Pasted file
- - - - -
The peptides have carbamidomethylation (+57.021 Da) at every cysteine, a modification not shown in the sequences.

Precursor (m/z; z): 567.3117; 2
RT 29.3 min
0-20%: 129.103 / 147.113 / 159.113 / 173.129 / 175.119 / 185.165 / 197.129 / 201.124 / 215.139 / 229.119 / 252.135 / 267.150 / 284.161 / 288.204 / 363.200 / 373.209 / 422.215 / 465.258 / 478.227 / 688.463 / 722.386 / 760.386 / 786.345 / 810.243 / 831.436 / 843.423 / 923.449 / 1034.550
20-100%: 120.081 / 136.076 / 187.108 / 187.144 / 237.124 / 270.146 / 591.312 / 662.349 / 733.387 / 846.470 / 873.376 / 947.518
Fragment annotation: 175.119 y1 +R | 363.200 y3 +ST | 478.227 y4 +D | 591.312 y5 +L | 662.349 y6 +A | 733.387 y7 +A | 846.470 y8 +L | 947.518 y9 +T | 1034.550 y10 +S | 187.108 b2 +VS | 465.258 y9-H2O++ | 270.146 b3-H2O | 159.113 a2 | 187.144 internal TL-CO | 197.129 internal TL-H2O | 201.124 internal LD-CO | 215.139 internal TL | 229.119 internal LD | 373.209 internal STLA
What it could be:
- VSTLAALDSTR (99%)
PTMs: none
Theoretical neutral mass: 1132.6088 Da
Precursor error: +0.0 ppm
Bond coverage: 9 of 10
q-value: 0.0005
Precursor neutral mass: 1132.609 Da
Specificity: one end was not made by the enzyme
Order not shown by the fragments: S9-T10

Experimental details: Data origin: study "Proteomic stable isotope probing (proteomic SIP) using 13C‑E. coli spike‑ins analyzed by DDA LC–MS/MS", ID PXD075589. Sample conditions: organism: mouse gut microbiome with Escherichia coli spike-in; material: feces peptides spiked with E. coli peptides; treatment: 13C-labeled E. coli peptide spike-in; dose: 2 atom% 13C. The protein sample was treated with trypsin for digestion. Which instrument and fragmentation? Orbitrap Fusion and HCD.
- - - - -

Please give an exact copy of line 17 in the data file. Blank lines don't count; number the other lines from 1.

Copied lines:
Experimental details: Data origin: study "Proteomic stable isotope probing (proteomic SIP) using 13C‑E. coli spike‑ins analyzed by DDA LC–MS/MS", ID PXD075589. Sample conditions: organism: mouse gut microbiome with Escherichia coli spike-in; material: feces peptides spiked with E. coli peptides; treatment: 13C-labeled E. coli peptide spike-in; dose: 2 atom% 13C. The protein sample was treated with trypsin for digestion. Which instrument and fragmentation? Orbitrap Fusion and HCD.